Type: CD Company: Screaming Ferret Release: 2004 Genre: Hard Rock Reviewer: Eric Compton Published: 8/23/2004
This one might be one of their finest moments
Anvil - Back To Basics 2004 Screaming Ferret Records reviewed by: EC
1. Fuel For The Fire 2. Keep It Up 3. Song Of Pain 4. You Get What You Pay For 5. The Chainsaw 6. Can't Catch Me (When My Pants Are Down) 7. Go Away 8. Bottom Feeder 9. Cruel World 10. Fast Driver
Twenty-three years and still going strong. Twenty-three years folks, and Canada's premier power metal act are still bang-bang-banging. It is unbelievable to me how these strong, tight-knit bands not only survive year after year, but actually thrive. They go on and on, keeping the metal torch burning brightly, never allowing the mainstream darkness to engulf the true metal underground. Anvil are leaders in a lot of ways, and with their twelfth studio album, "Back To Basics", Anvil have done just that. They have gone back to their roots, where it all started, and steadily progressed their sound simply by taking a step or two back.
Anvil have changed their output slightly over the course of twenty plus years, but have never made huge strides away from their original intentions. In the early 80s, the band emerged with a unique spin on bluesy hard rock, incorporating a heavy power vibe to their sound. In the late 80s, the group changed gears to a fast, thrash approach, increading the speed and velocity a full knob-turn, but still keeping it simple at times with chop after chop of stripped down hard rock. The group kept that same stance throughout the 90s, finally winding up at a more groove friendly sound in 2001 with the group's "Plenty Of Power" record. The band followed that with "Still Going Strong" in 2002, a record that kept the same working-man's metal 'tude, but was intensely rich with a groovy, almost mechanical delivery.
Now, in 2004, Canada's finest have gone back to the well, back to the basics with a more fundamental approach to songwriting and playing. When I hear this new record, I can't help but think of CLASSIC Anvil albums like "Metal On Metal" and "Forged In Fire". That type of songwriting has emerged from the band, those types of songs are very much alive again, and one can't help but just fall in love with the classic Anvil sound all over again. These are fine tuned, well crafted cuts that make the band seem more alive than ever before. This is Anvil. Pure working man's metal, with the power hard rock sound that has been missing for well over ten years. Riffy, humorous, and a lively good dose of heavy metal fun. This one has it all!
The same band lineup returns for this new effort, this being the same group of guys since 1997 (Lips, Reiner, Hurd, Gyorffey). From the opening track, "Fuel For The Fire", you just know this is a grand return to form. That stripped down, hard rocking flavor is very present here. In fact, the whole record seems dipped in this type of sound, the more basic approach at riffs, chorus, leads, and Reiner's excellent playing behind the kit, leading the band down a familiar road. "Keep It Up" and "Can't Catch Me (When My Pants Are Down)" are just absolutely delightful, with the band going back to the humorous songwriting. I find that fun songs seem to be a huge missing ingredient with so many bands these days. Anvil have fun here, they create funny moments on their albums, but at the same time they keep it all flowing and heavy. Bands today just don't know how to have fun musically. Its so much aggression and anger that few bands can even make the albums enjoyable.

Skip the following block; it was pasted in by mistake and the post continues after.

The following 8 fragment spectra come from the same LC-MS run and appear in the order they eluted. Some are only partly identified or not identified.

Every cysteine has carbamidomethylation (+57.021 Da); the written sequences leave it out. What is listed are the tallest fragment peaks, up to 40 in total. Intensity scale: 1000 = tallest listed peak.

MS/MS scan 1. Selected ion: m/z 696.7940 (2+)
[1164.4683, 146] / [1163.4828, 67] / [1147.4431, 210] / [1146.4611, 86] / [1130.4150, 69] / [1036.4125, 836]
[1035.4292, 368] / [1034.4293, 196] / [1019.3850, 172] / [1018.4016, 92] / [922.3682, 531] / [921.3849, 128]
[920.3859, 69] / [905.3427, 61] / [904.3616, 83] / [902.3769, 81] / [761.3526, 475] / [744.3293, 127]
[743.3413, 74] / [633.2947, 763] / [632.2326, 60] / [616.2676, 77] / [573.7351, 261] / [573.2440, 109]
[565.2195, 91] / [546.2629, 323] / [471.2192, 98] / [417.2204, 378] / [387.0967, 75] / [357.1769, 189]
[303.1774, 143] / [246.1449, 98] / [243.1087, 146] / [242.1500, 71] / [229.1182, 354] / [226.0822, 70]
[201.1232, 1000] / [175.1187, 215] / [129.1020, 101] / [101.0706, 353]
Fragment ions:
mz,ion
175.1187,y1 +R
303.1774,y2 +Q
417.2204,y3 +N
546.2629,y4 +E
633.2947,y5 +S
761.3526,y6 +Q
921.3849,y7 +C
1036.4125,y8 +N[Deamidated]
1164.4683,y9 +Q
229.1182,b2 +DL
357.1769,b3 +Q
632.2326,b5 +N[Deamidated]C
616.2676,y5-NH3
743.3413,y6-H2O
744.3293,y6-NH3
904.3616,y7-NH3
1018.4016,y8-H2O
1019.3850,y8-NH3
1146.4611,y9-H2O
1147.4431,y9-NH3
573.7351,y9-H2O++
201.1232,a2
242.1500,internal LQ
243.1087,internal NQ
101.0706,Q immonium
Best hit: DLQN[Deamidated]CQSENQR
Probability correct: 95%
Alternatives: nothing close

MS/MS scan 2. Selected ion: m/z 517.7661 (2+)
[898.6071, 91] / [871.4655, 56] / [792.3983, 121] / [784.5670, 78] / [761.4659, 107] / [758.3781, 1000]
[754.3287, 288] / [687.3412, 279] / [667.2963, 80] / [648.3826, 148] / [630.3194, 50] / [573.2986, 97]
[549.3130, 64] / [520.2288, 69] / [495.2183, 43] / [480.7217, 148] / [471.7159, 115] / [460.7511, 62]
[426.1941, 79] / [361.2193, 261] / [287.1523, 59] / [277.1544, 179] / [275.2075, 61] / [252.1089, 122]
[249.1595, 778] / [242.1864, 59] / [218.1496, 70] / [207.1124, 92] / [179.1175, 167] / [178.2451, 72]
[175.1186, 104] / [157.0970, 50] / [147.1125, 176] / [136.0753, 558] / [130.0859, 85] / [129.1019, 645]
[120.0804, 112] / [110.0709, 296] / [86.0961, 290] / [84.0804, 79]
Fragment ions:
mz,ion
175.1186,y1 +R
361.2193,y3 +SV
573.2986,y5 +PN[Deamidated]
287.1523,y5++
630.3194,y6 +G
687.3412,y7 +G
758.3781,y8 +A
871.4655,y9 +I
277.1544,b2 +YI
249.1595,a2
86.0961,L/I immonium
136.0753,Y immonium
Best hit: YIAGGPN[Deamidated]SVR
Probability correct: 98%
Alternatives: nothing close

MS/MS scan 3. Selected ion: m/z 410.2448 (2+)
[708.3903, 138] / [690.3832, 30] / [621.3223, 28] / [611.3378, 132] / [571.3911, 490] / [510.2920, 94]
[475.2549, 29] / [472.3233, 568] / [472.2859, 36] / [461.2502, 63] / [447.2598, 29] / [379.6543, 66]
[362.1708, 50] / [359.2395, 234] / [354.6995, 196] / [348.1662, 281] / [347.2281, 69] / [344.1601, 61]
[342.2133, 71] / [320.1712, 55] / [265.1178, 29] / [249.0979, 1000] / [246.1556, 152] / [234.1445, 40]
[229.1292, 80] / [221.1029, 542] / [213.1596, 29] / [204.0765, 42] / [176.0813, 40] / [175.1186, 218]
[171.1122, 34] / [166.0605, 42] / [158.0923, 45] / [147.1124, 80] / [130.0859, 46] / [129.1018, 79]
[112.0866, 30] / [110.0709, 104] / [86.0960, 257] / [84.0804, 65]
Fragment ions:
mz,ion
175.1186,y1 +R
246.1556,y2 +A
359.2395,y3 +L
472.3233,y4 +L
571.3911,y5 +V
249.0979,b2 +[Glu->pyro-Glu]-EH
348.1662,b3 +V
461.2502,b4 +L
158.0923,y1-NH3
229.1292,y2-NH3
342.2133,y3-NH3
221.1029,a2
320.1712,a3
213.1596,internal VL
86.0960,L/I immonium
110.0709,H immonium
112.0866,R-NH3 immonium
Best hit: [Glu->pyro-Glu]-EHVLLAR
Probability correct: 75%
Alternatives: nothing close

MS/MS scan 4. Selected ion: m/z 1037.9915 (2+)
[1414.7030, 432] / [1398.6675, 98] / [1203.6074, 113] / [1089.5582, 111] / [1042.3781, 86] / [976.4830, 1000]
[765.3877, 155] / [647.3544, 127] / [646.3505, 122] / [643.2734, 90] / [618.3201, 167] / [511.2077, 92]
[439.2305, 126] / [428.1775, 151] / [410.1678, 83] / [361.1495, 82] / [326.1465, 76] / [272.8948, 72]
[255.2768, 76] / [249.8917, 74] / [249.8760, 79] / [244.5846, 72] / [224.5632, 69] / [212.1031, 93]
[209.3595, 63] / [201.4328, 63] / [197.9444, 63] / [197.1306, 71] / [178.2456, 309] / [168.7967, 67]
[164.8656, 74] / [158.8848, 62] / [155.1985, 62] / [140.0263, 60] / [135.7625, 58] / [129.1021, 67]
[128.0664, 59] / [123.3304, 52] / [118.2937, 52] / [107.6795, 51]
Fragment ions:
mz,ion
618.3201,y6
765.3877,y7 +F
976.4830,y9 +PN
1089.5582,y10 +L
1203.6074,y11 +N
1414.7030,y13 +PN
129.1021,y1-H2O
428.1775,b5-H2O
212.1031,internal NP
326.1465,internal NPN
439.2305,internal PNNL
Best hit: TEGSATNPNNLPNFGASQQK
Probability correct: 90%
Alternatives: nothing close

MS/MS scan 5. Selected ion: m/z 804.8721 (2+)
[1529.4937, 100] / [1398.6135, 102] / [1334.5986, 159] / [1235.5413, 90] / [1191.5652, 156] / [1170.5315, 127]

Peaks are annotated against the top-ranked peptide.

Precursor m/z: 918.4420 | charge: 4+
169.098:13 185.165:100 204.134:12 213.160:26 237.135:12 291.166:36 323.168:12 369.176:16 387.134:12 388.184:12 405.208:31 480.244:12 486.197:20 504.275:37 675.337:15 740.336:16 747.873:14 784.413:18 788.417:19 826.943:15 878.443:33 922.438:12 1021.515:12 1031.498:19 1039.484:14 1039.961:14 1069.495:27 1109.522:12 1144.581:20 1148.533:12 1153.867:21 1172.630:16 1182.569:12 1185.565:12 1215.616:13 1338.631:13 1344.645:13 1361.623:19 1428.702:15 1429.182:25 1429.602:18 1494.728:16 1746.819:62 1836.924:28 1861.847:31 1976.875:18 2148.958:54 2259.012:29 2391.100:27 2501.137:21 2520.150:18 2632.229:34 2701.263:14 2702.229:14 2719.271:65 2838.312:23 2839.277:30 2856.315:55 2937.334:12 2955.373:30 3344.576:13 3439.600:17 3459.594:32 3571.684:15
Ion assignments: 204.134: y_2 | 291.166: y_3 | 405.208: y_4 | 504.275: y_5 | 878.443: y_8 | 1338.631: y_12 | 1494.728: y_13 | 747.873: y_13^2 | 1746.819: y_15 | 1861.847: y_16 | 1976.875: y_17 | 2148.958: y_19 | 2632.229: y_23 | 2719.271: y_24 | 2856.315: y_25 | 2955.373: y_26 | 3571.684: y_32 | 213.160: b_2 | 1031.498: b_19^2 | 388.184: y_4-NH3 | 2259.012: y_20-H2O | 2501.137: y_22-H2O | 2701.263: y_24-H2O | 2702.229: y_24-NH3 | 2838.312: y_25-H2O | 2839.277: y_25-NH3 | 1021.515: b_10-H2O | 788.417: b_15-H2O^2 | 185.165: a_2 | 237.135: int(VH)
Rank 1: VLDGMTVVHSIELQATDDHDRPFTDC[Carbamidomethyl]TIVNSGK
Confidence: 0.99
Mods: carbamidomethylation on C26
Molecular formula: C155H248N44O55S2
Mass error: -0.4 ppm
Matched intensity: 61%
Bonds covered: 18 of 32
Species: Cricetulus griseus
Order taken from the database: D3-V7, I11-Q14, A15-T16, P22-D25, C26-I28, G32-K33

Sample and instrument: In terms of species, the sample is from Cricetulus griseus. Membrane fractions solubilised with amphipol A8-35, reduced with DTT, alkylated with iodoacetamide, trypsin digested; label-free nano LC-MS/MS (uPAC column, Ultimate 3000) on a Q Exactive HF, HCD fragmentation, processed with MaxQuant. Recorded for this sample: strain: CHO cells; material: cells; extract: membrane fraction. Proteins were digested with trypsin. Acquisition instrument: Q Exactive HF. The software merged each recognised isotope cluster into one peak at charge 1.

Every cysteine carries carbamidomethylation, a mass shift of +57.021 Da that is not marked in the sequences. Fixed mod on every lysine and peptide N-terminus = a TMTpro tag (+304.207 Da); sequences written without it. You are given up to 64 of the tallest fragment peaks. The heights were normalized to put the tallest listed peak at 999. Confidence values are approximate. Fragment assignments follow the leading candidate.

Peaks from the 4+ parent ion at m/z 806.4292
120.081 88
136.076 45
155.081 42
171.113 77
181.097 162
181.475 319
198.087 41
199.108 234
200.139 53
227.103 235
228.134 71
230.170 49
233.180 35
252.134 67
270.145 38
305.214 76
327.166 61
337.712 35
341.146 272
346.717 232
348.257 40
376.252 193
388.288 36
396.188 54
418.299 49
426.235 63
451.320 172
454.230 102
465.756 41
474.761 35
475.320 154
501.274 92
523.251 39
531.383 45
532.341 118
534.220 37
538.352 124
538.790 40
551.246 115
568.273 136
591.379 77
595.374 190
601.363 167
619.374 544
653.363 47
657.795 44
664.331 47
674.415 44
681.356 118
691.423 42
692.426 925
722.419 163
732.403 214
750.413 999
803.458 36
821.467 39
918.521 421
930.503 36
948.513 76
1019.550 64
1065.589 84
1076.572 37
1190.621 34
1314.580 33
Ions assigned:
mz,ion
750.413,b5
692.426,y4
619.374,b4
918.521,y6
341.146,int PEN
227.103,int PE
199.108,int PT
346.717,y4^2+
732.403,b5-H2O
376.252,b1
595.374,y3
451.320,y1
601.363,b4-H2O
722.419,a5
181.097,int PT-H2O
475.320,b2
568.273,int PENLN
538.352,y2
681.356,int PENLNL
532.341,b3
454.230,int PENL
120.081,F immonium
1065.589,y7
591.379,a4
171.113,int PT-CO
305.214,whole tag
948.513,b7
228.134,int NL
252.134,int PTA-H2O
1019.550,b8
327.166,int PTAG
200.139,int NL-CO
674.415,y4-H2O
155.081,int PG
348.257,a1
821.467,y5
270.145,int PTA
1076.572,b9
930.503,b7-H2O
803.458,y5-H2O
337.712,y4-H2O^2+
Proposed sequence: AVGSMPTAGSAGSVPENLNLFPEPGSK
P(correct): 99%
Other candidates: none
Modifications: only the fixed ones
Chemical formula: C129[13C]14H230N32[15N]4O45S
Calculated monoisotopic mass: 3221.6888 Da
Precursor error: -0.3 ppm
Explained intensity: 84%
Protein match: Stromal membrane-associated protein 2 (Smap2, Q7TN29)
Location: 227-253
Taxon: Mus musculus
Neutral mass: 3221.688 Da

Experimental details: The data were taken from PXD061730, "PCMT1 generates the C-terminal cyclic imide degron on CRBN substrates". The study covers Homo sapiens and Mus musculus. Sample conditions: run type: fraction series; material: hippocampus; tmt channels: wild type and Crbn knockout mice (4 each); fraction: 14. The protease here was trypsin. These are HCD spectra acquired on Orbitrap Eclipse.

Along with the slapstick, speed racers like "Fast Driver" and "Go Away" turn it up a notch, creating a fast frenzy of gut-wrenching high speed metal. My favorite cut is the melodic, slowly built "Song Of Pain", which adds in some finer emotional moments to the record, dishing in a slight touch of atmosphere, with a riff that just won't quit throughout. The other slower song, "Cruel World", is crafted in much the same way, but for some reason that track just seems a bit off kilter. But anyhoo, we get nine solid studio cuts from a band that really should be way past their prime, but fortunately have found the fountain of youth.
This album is as good as any prior Anvil release, and in fact this one might be one of their finest moments. Highly Recommended!
Note - The domestic release by Screaming Ferret Records also includes a bonus DVD of the band's performance at Wacken, which in its own right is a quality viewing.
About this Writer: Eric Compton // Eric Compton lives in the most haunted city in the world, St. Augustine, Florida with his family and two yorkies. He has contributed to MaximumMetal.com since it's conception in 2003. His reviews, interviews and social commentary has been featured on websites like Brave Words, Blabbermouth, Metal Temple, Metal Rules, Ultimate Metal, Metal Maniacs and Wikipedia. You can also find him on his paperbackwarrior.com blog discussing all things action and adventure.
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